Careful what you click. Earlier today MailGuard intercepted yet another criminal intent email scam impersonating popular accounting software brand ‘Xero.’
The email, with the subject ‘Your Xero Invoice,’ advises the recipient that their Xero subscription invoice is attached and that the amount is due to be debited from their credit card.
The attachment is a .doc file, containing a malicious script.
The display name for the email is ‘Xero Billing Notifications, and the sender’s domain, subscription(dot)notifications(at)xeroink.com, was registered yesterday.
The danger of this scam is anyone can fall prey, whether a Xero customer or not.
As accountants, bookkeepers and financial professionals, Xero users and their customers are particularly attractive to cybercriminals who know that they hold access to valuable financial information for company payrolls, invoicing, and the like.
Xero takes security seriously
According to the Xero blog, “Data security is an industry-wide issue and it is our number one priority. Phishing scams that attempt to steal account names and passwords are an ongoing issue for all online and financial services, so it’s vital that businesses everywhere who use these services ensure they have strong security practices and keep their information secure. Security is an issue that everyone needs to take seriously.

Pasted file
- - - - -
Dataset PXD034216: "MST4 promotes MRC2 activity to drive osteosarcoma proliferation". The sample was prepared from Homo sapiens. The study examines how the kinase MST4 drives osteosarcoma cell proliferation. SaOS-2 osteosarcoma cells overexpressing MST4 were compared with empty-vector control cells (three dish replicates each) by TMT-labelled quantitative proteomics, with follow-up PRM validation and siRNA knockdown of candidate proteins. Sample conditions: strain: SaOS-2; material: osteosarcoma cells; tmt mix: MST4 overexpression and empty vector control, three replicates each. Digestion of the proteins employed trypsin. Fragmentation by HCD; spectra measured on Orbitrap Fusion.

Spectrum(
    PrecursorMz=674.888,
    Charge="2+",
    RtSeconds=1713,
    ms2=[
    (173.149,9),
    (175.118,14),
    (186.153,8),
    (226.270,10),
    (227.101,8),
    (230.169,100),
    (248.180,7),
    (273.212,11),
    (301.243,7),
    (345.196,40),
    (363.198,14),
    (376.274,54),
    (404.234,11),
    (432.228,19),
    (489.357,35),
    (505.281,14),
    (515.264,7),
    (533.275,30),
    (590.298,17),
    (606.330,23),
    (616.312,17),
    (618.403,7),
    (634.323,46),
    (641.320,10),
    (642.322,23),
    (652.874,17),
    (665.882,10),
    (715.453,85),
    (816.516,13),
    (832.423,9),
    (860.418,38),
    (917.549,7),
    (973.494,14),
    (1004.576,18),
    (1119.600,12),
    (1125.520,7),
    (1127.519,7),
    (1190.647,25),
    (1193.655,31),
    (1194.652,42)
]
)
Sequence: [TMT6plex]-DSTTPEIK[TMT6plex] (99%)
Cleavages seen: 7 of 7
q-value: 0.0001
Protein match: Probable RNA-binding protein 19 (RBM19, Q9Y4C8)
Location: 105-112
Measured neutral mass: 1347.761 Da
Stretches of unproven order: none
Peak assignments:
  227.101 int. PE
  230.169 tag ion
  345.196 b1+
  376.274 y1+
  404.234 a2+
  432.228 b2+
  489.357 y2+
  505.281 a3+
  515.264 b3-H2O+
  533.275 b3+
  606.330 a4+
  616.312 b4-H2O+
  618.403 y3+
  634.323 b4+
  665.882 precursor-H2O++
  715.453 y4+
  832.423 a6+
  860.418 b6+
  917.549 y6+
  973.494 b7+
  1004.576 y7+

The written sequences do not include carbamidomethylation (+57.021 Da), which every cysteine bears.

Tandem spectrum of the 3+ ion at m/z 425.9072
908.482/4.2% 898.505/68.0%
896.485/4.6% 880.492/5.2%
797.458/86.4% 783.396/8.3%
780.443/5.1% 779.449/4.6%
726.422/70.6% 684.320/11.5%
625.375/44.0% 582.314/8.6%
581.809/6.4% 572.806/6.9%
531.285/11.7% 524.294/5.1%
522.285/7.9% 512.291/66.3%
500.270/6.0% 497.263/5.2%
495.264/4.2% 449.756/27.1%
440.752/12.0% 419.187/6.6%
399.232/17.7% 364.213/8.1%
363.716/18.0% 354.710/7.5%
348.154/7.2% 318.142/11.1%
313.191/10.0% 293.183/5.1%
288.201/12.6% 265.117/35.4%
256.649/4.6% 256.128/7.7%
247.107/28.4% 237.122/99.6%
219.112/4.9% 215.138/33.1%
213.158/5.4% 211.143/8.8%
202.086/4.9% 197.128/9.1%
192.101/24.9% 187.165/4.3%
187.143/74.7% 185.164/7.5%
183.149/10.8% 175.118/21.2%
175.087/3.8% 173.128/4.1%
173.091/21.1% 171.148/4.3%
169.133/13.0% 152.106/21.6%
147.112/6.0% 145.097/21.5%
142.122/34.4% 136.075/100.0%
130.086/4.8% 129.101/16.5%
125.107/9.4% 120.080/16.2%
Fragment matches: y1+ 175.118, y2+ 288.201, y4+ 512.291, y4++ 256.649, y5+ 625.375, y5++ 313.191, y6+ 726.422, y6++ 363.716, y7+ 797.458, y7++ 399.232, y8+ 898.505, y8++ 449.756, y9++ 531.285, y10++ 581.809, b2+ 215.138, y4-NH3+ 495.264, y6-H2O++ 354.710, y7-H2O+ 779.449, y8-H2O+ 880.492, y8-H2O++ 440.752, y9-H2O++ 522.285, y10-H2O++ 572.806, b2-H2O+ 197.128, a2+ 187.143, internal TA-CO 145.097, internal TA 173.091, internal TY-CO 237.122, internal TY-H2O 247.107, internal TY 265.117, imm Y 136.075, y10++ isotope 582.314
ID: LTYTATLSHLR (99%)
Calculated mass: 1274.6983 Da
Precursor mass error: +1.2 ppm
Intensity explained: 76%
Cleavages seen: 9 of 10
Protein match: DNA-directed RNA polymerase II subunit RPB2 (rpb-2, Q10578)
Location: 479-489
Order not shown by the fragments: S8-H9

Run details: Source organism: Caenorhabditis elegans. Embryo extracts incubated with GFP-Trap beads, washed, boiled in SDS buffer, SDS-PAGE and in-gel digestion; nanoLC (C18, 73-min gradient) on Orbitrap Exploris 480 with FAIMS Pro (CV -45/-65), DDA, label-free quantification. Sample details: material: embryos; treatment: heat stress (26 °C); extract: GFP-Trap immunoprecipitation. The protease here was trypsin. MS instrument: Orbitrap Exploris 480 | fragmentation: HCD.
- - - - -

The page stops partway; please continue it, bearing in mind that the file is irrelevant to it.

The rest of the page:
On the back of recent security updates, Xero has released Two-Step Authentication for all Xero customers, providing an additional layer of security for all Xero user accounts. Two-step authentication can help keep your Xero account from being compromised by phishing and malware.
Two-Step Authentication verifies the identity of a customer logging into the Xero dashboard by requiring them to use their existing password and a second, unique code randomly generated by the Google Authenticator app on their smartphone, each time they log in.
Based on security best practice, Two-Step Authentication means only the Xero user with access to that trusted device will be able to log in, making it more difficult for unauthorised people to access their data.
Xero’s blog has advice on how to avoid being phished. That blog post advises:
“Phishing scams can also show a legitimate email address, like firstname.lastname@example.org, but really they’re spoofing it. The message is actually coming from an entirely different email address.
“These emails are designed to trick you to enter your email and password that they can use to log in to the original site or use your password for another site. Whenever you enter your username and password online you should check that you’re actually on the right site.”
Think before you click
MailGuard urges email users to hesitate before clicking any type of attachment or link in an email if they’re uncertain of its legitimacy.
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